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Retirement savings take hit

Some savers dump stock funds, but most are holding on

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NEW YORK — After the stock market began plummeting this past week, Mary Mahon and her husband took a look at their retirement accounts and were dismayed by what they saw.

"We're taking hits," said Mahon, a project coordinator for Action Marketing Research in Minneapolis.

But the Mahons, who are in their 40s, are holding on to their mutual funds, convinced their savings will recover before they stop working.

"You can't sell when it's low and buy when it's high. All you do then is lose," Mahon said. "We're hanging tough. We're diversified, and we're in this for the long haul."

Even before the Sept. 11 attacks, weakness in U.S. stock markets had pulled down the value of the estimated $11 trillion that Americans have saved for retirement.

The selloff on Wall Street following the attacks has taken a further toll on 401(k)s, Individual Retirement Accounts and other savings plans, leaving many Americans worried about their future.

But while some savers have gotten rid of their stocks and equity mutual funds, most appear to be following the same strategy as the Mahons — watching and waiting.

Bill McNabb, head of Vanguard's institutional investor group, said his company has been hearing from worried investors.

"We were fielding a lot of calls from people saying, 'Talk to me about the market. I'm getting a little nervous,' " McNabb said.

Vanguard agents, he said, reviewed the basics of investing with clients — the importance of diversifying holdings, the problems of trying to time the turns in the market, the need to think long-term.

McNabb said most of Vanguard's customers "are not doing anything" for the moment, although there has been a slight shift toward purchases of bond funds rather than equities.

Dallas Salisbury, chief executive of the Employee Benefit Research Institute in Washington, said he has been encouraging workers to stay invested.

"When you're talking about retirement funds, you've got a time horizon of anywhere from 20 to 30 to 40 years," Salisbury said. "Even if you're 65, the odds are you or your spouse will be around in 20 years."

That makes short-term market fluctuations less important, he said.

Salisbury added that investors who continue to buy stock funds are getting them at a reduced cost per share in a down market. "When the market turns around, you'll have more shares to increase in value," he said.

Some savers were prompted by the nosediving markets to make what they hope will be strategic changes in their accounts.

Laura Peet, a 38-year-old New York marketing consultant, had been thinking for a while about consolidating and reallocating the money in her IRA accounts as well as in stock and mutual fund portfolios.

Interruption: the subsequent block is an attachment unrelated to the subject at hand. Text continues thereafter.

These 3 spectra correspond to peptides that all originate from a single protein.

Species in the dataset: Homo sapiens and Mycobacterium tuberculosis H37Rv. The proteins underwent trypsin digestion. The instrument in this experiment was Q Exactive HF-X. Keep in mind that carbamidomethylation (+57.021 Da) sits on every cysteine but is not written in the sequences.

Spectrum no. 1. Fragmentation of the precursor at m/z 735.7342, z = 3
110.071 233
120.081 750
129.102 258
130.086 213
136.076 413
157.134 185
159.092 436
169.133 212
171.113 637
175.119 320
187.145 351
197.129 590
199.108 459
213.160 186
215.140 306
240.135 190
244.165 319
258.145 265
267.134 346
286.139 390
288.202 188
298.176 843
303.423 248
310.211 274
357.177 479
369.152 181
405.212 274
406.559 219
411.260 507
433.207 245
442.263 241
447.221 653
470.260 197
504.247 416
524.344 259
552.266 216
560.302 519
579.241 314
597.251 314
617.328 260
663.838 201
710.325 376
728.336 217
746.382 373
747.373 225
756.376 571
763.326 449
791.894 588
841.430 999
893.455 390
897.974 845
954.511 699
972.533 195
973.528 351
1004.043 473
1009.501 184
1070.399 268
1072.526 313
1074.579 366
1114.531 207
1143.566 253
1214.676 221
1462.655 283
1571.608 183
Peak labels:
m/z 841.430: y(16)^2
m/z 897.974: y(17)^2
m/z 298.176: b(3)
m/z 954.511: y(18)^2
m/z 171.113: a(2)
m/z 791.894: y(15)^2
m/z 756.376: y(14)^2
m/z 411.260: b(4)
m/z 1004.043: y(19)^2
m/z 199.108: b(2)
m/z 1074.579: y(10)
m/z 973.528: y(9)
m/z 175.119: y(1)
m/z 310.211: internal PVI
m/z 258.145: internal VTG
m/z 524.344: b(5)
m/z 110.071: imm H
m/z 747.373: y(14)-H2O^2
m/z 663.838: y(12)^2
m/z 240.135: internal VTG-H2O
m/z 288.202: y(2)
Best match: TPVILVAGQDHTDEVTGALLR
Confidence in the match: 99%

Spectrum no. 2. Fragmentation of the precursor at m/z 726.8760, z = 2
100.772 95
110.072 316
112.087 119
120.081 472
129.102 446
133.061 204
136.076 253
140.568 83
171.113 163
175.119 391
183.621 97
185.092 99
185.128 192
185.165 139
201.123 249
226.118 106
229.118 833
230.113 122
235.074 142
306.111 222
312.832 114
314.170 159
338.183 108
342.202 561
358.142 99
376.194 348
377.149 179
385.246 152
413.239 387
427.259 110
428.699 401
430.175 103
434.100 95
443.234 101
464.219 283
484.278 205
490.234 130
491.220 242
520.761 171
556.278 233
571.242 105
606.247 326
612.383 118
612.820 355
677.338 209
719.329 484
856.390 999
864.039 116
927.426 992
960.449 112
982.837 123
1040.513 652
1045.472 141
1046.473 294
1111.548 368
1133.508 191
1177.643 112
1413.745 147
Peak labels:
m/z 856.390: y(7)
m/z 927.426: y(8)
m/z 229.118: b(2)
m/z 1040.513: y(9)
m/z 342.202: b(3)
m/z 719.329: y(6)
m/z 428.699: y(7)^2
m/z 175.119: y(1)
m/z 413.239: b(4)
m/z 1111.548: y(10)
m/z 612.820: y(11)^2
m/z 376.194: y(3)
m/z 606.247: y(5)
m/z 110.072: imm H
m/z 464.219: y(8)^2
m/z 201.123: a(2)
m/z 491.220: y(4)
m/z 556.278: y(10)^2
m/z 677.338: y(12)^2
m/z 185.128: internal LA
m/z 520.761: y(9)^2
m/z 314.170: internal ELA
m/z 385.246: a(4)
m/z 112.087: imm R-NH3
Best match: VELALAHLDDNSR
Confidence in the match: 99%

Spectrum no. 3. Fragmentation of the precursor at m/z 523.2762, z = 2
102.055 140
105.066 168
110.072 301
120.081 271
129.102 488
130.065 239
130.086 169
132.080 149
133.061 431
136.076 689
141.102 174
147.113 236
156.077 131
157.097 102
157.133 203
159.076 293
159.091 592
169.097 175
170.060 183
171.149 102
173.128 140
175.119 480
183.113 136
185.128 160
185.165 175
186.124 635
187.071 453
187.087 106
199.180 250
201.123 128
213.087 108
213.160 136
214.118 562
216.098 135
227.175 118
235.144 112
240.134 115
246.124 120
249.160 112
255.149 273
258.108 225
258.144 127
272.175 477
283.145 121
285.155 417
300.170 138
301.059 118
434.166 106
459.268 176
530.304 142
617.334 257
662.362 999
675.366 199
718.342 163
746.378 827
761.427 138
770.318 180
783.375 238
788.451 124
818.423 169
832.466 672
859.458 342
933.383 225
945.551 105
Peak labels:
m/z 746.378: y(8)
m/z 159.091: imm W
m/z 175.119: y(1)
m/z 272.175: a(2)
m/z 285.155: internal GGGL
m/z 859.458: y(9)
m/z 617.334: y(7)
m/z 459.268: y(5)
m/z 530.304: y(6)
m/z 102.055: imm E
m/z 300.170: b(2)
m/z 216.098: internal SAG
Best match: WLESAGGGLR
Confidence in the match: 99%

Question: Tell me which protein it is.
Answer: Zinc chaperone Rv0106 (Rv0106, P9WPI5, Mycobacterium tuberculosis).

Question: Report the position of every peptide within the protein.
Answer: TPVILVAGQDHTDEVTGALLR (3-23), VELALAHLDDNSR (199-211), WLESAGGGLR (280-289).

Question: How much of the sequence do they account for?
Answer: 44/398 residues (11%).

After "trying not to look" at what was happening to them in recent days, she called her broker and decided to sell many of her holdings on Friday.

"It will be back in the market on Monday, but in a better combination of growth, value, aggressive and conservative investments," she said. "I absolutely believe the market is going to come back, and I'll be in it for the long-term."

Peet said she wasn't worried about the losses she probably incurred Friday, saying "that should help me at tax time" when she can write them off.

New York financial planner Gary Schatsky notes that savers focus closely on their accounts when there are major ups and downs in the market.

"Three years ago, when tech stocks were soaring, I had to beg some of my clients not to put everything into the market," Schatsky said. "Now they want to know why they shouldn't pull everything out and go 100 percent in cash."

The answer, he said, is to stay diversified: "Stock is part of that. So are bonds. So is real estate. And cash."

He suggested diversification also means have some savings in tax-sheltered accounts like IRAs and some in taxable accounts, where investors can take a chance on riskier stocks and stock funds — and write off losses if necessary.

A real problem for investors who want to flee the stock market or stock funds is that while there are a number of risk-free alternatives, most pay so little in interest that they barely stay ahead of inflation.

The stock market over time has produced a return of 7 percent a year. Right now, a one-year bank certificate of deposit yields about 3.20 percent, while short-term Treasury bills and money market funds are yielding below 3 percent.

Still, for some savers, security is paramount. They'd sooner have a 3 percent annual return from the bank than lose 14 percent in a week — the amount the Dow Jones industrials fell this past week.

Lynn Schwartz, owner of the Newsmaker Group public relations firm in Manhattan, watched the Dow drop more than 684 points on Monday. When it continued to fall on Tuesday, she called her financial adviser.

"I rolled about 80 percent out of stocks and mutual funds into money market funds," she said, adding that it's going to stay there until the market has stabilized

"A 3 percent return and preserving my principal is fine with me," Schwartz said. "I feel safer. I feel more secure."